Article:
But things got better when I grew older. Like, I started to realize how small the chances are that thieves can just sneak into our house and wait behind a door until everyone’s asleep to steel my music box. The chances you suddenly find a dead body aren’t all that high either. Though I’m still not all that comfortable all the time, I sure am more rational about it.

So now I’m 19 years old, and scared of the dark again. I don’t know what happened. Since I went to university I have come home during the night, with barely any light so often I couldn’t even count it anymore. I was never scared. Maybe because a bit of alcohol and a lot of fun makes you more at ease perhaps. Then why am I currently scared to leave my bed at night? Why do I hesitate before I open a door? Why do I feel like I need my teddy bear? It seems like darkness got the enemy again. A while back I liked the night-time, because it feels like possibilities and going out and beer. Night was good. Now night has become the time when I can’t fall asleep and hear noises. Not voices, noises. All around. And often I can’t figure out where they  come from, what causes these sounds. Even with three other people in this house I feel uncomfortable. I kid you not.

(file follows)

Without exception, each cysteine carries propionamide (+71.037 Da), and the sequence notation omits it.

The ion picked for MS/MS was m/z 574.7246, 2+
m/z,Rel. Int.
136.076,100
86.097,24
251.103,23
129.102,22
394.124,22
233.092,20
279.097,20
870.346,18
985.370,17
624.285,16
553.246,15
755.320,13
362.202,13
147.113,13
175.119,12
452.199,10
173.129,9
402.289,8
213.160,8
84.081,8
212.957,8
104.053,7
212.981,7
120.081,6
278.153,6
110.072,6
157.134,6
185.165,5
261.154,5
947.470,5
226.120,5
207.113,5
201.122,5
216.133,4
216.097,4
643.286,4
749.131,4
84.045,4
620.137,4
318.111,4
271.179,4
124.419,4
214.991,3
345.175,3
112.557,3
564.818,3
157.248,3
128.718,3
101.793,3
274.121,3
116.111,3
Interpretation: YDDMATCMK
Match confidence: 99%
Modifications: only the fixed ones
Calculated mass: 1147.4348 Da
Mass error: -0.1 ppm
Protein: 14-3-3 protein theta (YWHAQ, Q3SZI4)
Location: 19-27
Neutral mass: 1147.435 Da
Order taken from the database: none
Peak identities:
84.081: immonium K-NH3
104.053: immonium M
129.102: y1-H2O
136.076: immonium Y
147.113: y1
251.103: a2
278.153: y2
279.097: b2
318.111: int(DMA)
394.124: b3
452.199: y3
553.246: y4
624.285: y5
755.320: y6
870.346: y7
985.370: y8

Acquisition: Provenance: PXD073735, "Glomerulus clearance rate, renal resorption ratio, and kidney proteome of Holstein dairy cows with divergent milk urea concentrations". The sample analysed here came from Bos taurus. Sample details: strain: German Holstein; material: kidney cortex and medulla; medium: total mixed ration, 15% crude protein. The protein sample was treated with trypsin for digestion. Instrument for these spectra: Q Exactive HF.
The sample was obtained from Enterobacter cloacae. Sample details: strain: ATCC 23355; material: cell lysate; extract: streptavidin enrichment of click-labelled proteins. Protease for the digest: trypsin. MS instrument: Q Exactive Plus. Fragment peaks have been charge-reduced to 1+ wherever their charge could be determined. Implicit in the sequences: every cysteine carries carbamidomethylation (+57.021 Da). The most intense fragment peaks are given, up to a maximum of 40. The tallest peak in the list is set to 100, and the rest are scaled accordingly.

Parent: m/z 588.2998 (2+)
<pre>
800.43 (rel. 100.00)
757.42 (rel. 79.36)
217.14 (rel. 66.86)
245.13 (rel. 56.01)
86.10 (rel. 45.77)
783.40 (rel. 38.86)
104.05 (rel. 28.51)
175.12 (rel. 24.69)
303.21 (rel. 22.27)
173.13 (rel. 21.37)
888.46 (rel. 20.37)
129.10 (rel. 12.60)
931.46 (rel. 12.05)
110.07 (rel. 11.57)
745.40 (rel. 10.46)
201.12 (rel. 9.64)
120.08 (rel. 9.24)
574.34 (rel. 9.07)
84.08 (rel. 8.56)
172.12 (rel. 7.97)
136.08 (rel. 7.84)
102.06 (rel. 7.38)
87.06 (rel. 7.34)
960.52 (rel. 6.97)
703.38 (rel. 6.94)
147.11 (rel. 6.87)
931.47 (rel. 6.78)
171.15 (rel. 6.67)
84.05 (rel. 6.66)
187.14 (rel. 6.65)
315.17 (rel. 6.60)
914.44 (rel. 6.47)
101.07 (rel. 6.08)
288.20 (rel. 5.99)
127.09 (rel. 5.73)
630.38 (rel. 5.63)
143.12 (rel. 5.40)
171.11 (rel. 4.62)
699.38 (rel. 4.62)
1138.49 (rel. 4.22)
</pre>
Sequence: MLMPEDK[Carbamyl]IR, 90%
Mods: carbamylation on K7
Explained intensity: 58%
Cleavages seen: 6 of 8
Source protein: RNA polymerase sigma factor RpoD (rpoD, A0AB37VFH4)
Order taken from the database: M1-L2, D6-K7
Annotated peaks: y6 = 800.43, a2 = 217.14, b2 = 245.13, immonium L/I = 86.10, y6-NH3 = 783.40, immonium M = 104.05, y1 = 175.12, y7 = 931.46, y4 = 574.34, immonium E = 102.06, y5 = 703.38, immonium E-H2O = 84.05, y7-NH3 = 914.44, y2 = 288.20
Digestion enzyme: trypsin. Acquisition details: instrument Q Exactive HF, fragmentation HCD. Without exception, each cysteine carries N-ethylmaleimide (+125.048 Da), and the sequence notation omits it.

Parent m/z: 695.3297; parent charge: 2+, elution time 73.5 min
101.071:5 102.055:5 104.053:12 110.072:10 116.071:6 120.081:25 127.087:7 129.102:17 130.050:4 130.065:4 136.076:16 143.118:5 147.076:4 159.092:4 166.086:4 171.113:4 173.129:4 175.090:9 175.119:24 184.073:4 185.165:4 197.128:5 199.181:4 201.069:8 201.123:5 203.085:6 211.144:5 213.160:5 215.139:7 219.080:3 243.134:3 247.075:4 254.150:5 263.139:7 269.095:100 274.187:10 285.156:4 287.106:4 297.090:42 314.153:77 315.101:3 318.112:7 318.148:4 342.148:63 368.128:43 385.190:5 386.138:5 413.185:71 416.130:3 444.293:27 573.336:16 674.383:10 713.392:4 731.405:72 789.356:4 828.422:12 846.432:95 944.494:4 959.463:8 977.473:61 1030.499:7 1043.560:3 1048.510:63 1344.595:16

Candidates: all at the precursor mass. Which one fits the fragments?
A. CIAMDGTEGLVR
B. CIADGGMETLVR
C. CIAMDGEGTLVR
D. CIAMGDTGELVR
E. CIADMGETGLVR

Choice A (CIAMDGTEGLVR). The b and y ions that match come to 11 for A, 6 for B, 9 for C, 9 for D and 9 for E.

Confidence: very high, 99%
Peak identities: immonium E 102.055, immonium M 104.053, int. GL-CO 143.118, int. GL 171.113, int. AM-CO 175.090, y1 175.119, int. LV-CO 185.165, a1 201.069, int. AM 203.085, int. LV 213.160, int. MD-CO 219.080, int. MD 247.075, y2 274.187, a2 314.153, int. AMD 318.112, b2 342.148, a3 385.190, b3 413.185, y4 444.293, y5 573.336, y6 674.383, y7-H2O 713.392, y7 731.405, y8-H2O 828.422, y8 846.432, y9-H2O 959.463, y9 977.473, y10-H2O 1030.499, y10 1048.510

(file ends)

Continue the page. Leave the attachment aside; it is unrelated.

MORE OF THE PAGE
You know what I think? I think my brains decided I don’t want to grow up after all, and they’re throwing me back in time. But if there’s any part I just really want to leave behind, it’s this one…

Of course I couldn’t not include this song…

Darkness – the bright side

It seems like lately I’ve been writing a lot about darkness, sleeping, and melancholia. I guess that kind of sums up how I’m feeling at the moment! Let’s have a look: on darkness I wrote this poem and this story, and this poem has got darkness starring. Sleeping is the main role here, and here as well. Melancholia is sprinkled over all above mentioned posts, but also in this one, and this.